Environment prominent in several Palumbo bills passed by Senate

A slew of bills sponsored by Sen. Guy Palumbo, D-Maltby, headlined by several dedicated to environmental health, have passed the Senate prior to a key legislative deadline. Bills that did not pass before Wednesday’s 5 p.m. deadline are considered dead, with the exception of fiscal bills necessary to implement the budget.

Palumbo’s environmental bills would increase the use of solar energy while assisting low-income households struggling with utility bills, reduce air pollution in and around ports, and promote the development of more charging options for electric vehicles.

“The greatest threat to our health and safety today and for future generations is climate change, and the time to act on it is well past due,” Palumbo said. “Here in Washington, we see economic and environmental impacts such as reduced snowpack and drought stressing our agricultural industry. We see wildfires that strain our general fund and cripple local tourist economies.  We see ocean acidification threatening the health of our shellfish industry.

“Every action we can take to reduce air pollution and the use of fossil fuels is vital for future generations. These bills are just the beginning of my efforts to right our environmental course in as many ways as possible.”

SB 6081 would allow more people the freedom to create their own energy through rooftop solar power and to sell that power back onto our shared utility grid.  In addition, the bill would require utilities to use unused solar credits to assist qualified low-income households in paying their utility bills.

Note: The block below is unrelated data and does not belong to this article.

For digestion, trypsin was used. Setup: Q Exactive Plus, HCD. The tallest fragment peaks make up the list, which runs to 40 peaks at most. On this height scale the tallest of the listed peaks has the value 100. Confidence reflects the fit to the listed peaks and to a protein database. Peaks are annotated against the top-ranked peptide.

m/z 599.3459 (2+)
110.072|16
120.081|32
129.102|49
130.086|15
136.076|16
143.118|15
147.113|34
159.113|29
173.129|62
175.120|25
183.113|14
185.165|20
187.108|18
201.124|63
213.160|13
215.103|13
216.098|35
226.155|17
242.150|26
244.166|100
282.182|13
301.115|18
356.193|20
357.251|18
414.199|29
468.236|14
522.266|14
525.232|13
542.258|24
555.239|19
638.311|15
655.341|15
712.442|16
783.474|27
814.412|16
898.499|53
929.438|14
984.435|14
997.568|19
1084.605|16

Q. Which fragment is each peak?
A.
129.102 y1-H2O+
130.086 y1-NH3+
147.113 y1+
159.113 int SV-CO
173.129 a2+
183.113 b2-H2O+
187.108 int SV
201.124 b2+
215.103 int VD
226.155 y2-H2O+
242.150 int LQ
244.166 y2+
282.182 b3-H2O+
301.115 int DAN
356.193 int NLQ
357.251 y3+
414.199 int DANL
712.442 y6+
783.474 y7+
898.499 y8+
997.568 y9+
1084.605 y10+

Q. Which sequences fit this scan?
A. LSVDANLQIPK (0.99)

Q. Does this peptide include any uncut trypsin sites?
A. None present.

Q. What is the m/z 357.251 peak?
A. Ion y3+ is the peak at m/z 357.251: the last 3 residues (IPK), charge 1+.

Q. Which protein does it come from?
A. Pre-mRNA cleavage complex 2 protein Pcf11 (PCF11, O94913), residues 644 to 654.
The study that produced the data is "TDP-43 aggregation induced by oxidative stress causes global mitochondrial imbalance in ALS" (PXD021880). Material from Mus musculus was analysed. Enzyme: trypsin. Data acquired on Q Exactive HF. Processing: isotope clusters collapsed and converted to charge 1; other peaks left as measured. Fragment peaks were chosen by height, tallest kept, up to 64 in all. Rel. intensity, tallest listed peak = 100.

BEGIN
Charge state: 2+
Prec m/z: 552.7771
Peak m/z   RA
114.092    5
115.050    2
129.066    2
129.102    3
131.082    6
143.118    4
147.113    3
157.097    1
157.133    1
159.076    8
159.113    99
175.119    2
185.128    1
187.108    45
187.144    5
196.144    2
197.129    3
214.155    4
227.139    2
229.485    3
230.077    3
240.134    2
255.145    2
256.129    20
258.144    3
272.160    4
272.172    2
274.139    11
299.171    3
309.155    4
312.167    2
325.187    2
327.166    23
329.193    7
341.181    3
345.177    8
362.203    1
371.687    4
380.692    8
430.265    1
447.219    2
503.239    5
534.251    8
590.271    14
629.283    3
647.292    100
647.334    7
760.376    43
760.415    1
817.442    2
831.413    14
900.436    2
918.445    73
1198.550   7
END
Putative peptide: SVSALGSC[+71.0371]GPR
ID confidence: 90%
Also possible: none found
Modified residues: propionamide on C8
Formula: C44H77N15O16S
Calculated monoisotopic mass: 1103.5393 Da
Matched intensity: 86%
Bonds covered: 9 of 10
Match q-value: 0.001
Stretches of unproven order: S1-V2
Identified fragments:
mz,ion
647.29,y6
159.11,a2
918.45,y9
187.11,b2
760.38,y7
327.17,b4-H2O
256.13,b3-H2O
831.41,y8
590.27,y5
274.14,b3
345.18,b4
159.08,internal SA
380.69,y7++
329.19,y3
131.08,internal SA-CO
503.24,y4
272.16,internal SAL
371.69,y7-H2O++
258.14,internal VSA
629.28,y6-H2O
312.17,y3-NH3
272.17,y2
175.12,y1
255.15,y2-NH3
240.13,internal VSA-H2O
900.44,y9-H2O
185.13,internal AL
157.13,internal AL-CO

SB 6207 would ensure that port districts have the legal authority to implement programs to reduce air pollution from vehicles used in cargo transport to, from, and within port district facilities as well as cargo vessels.

SB 6187 would allow public utility districts and municipal electric utilities to offer incentives to ratepayers for electric vehicle charging stations.

Palumbo’s other bills that beat the deadline would help protect surrendered newborn babies, improve emergency fire response, and aid businesses that face high rates of theft and needless red tape.

Senate Bill 5522 would implement task force recommendations to raise awareness of the 2002 Safety of Newborn Children Act and facilitate data sharing between state agencies and the public. The safety of newborn children law requires caregivers to notify Child Protective Services within 24 hours of receiving an infant, but there is no requirement for the Department of Social and Health Services to report data regarding surrendered newborns.

“This life-saving act has been on the books for more than a decade, but we know relatively little about how many abandonment incidents happen and how many could have been prevented,” Palumbo said. “With reliable data, and better coordination between agencies, we can make caregivers more aware of our safe surrender option.”

SB 6548 would improve the state’s emergency fire response capability by creating a task force to identify ways to improve communication and coordination between multiple responders.

“This will hopefully lead to both cost savings for taxpayers by encouraging regionalization efforts among fire districts and a safer working environment for the men and women who keep us safe during natural disasters,” Palumbo said.